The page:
All of the most important features of the RCT featured in this trial. They were the random assignment of patients to the drug group and control groups; the exclusion of unsuitable patients from the trial; bias reduction by masking the identity of the groups to which each patient belonged; and the consideration of ethical issues surrounding the withholding of a potentially effective treatment from patients with a fatal disease.
The trial was an outstanding success, demonstrating this antibiotic could treat the white plague TB. In principal, it provided medicine with a new gold standard of testing therapeutic efficacy, and the foundation upon which a truly scientific biomedicine might be built.
But it took time and several disasters before RCTs became the only recognised means of testing new drugs and bringing them to market. It wasn’t until the 1960s that RCTs became the main means of testing drugs. In the interim lay the spectacular disaster of thalidomide to remind the world of what happens when ad hoc testing is combined with an absence of ethics.
Grunenthal, a German pharmaceutical company, was searching for a synthetic antibiotic. A molecule that had promised much was a dud but appeared to have sedative properties. To test this, the researchers resorted to a jiggle test, comparing the amount a dangling cage swayed when filled with dosed or un-dosed rats. The cage jiggled less with the dosed rats, which, they believed, demonstrated the molecule’s sedative properties.
Thalidomide was brought to market with no adequate testing, and Grunenthal gave German GPs samples to distribute willy-nilly to their patients. The drug was licensed with little or no evidence in many countries including the United Kingdom. Only in the United States did the diligence of Frances Kelsey, then-reviewer for the US Food and Drug Administration (FDA), prevent the licensing of the drug. We are still living with the results.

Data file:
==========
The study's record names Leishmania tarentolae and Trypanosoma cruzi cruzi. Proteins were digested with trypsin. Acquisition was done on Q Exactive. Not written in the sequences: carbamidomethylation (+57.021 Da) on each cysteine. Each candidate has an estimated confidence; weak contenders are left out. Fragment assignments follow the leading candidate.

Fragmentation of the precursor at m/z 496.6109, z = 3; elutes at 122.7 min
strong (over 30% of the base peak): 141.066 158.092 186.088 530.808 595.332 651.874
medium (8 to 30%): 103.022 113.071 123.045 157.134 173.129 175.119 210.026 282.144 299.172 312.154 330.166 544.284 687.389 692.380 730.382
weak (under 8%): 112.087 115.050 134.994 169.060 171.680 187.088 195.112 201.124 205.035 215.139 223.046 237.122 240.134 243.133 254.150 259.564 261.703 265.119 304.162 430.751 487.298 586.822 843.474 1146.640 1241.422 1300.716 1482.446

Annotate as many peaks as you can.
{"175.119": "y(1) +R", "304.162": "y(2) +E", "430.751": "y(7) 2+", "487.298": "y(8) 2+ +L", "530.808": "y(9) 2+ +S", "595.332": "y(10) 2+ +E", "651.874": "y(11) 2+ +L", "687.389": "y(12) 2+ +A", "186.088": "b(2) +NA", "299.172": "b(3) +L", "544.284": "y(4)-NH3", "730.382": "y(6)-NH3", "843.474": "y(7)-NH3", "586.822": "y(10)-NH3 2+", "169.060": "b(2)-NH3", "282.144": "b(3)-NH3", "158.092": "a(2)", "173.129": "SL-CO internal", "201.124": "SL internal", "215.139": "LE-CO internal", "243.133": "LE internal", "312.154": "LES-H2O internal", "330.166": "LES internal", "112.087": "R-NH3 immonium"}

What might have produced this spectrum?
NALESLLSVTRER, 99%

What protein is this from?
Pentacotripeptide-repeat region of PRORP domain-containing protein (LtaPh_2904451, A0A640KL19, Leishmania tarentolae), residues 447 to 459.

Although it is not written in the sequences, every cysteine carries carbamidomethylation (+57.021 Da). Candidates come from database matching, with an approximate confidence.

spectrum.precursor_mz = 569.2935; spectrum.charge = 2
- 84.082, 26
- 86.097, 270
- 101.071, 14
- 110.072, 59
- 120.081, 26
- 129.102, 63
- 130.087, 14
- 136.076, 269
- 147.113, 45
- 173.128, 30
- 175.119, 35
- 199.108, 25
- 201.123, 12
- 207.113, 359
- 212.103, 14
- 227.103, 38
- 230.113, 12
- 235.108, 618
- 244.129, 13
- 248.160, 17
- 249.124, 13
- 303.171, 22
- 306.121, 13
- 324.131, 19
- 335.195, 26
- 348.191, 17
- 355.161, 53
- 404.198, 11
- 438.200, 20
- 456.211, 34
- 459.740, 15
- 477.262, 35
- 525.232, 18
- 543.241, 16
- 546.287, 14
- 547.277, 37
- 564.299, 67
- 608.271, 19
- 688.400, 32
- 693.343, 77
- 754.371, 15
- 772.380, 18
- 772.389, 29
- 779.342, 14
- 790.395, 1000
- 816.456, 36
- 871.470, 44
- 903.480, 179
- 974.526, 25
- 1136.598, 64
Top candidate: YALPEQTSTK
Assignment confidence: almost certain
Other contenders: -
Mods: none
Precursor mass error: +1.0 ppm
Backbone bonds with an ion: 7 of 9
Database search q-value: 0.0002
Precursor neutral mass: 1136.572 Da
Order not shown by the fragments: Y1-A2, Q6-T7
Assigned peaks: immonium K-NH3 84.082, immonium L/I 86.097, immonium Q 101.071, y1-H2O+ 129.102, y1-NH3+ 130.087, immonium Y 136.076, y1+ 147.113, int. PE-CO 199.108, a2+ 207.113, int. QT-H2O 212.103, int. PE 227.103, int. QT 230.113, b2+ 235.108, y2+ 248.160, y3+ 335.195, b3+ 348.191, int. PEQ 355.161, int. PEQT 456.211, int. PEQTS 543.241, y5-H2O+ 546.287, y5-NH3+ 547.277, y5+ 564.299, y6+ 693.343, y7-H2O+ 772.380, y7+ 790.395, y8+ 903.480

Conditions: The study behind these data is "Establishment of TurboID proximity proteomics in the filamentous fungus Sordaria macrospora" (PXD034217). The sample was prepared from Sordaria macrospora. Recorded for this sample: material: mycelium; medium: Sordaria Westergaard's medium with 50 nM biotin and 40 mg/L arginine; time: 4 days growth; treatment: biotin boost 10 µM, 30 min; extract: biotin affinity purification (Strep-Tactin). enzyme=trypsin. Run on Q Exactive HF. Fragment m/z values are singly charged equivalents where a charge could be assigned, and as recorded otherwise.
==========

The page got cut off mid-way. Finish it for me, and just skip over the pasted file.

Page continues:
From the early 1970s, increasing efforts were made to develop a reliable evidence base for medical therapies, bringing science into a clinical setting. Even so, there was considerable resistance from clinicians. As US epidemiologist Alvan Feinstein commented in 1983,
the most vigorous defenders of the clinical art may want not only to resist further attempts at bringing science into clinical medicine, but also to roll back the clock … to an earlier era of clinical practice that relied upon intuition individual judgement rather epidemiological analysis.
It is unsurprising in the face of this resistance that it was not until 1992 that the manifesto for evidence-based medicine announced the emergence of “a new paradigm for medical practice”. This new paradigm combined systematic reviews and meta-analysis to ensure that medical education and therapy were as effective as they could be.
With the widespread adoption of evidence-based medicine, the older clinical style has finally withered away. But rather like venesection, it hung around long past its sell-by date because of its powerful attraction to the identity of clinicians.
This is the final part of Medical Histories – click on the links below to read other articles: